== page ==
Blue Shield: Blue Shield’s contracted IPA/medical groups are responsible for the timeliness of decisions about referral authorization. They must comply with our standard of two working days to get all necessary information for a non-urgent referral, one calendar day for urgent referral/treatment, and immediately for emergency care. Blue Shield-delegated oversight consultant nurses perform annual audits to ensure that standards for timeliness are met. An IPA/medical group that does not meet timeliness standards for utilization management must take corrective action.

CIGNA: CIGNA works closely with physicians and medical groups to expedite referrals and measures member satisfaction regularly with the referral process.

Health Net of CA: Yes, it is done through access audit reports, member satisfaction surveys, HEDIS indicators, physician profiles, medical group comparison reports and member complaints. Delays are remedied through corrective action.

PacifiCare: Yes. We perform annual utilization management assessments of delegated providers, including re-audits as needed to ensure provider groups are compliant with our standard. As part of the assessment we review a random selection of up to 30 pre-service denials, 30 concurrent denials and 30 retrospective denials (primarily emergency room services) to allow for a full review of authorization patterns, including those for authorizations for referrals. We review for evidence of the following:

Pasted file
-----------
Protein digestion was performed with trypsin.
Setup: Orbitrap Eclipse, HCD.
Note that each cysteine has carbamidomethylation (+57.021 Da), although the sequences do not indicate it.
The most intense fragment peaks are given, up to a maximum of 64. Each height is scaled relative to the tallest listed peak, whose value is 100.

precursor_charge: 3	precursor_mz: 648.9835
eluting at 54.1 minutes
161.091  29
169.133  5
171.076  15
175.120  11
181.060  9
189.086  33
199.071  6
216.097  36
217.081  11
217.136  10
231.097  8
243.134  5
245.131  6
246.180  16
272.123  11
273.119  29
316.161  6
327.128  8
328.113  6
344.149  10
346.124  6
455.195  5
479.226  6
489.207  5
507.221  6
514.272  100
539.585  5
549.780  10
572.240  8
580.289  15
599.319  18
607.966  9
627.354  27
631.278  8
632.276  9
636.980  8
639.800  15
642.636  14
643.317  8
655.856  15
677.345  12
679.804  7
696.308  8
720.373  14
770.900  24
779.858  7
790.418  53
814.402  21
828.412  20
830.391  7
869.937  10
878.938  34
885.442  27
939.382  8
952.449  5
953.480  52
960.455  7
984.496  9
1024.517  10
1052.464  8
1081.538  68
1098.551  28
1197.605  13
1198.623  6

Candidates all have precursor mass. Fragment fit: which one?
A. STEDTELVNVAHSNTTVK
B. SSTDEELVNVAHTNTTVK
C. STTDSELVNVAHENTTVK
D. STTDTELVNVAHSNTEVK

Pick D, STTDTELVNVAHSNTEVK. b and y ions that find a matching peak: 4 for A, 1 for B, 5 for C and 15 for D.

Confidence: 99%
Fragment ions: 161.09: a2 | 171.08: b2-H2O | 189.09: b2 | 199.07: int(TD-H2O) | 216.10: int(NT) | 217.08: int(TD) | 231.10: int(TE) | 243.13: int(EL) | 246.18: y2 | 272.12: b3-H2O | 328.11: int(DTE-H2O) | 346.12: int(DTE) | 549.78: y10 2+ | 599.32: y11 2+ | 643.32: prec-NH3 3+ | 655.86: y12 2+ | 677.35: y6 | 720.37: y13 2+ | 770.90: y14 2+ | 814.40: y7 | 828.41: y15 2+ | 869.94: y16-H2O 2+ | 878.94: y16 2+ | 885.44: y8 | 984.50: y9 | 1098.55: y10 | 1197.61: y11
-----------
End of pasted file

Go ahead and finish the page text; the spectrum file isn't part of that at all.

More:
• Physician review of denial for medical appropriateness
• Alternative direction for follow-up care when service is denied
• Timeliness of non-urgent, urgent and concurrent decisions
• Timeliness of notification to the practitioner
• Timeliness of written notification to the member and to the practitioner
• Provision of expedited appeal information for urgent or concurrent denial to the Member and to the practitioner
• Consistent gathering of relevant clinical information to support utilization management decision making
• Notification to practitioner of reviewer availability to discuss decision
• Clear documentation of the reason for denial in the written notification, including specific utilization review criteria or benefit provisions used in the determination
• Inclusion of information about the appeals process in all denial notifications

Additionally, we require provider groups to submit for our approval all changes to their denial notices prior to issuance. The groups must submit utilization data at least quarterly. Where organized provider groups are the predominate system of care, we monitor quarterly provider information related to under-utilization, appeals and grievances to identify trends in delays or denial of service.

11. What are the criteria and processes for getting a referral to a specialist outside of the MG/IPA or plan?

Aetna: Out-of-plan approval is done if one or more of these criteria are met: required services are not available in the group or network; required non-emergency service is available in the plan option, but is not accessible in reasonable timeframe; or the patient is a new member and was receiving services from an out-of-plan provider (reviewed on case-by-case basis).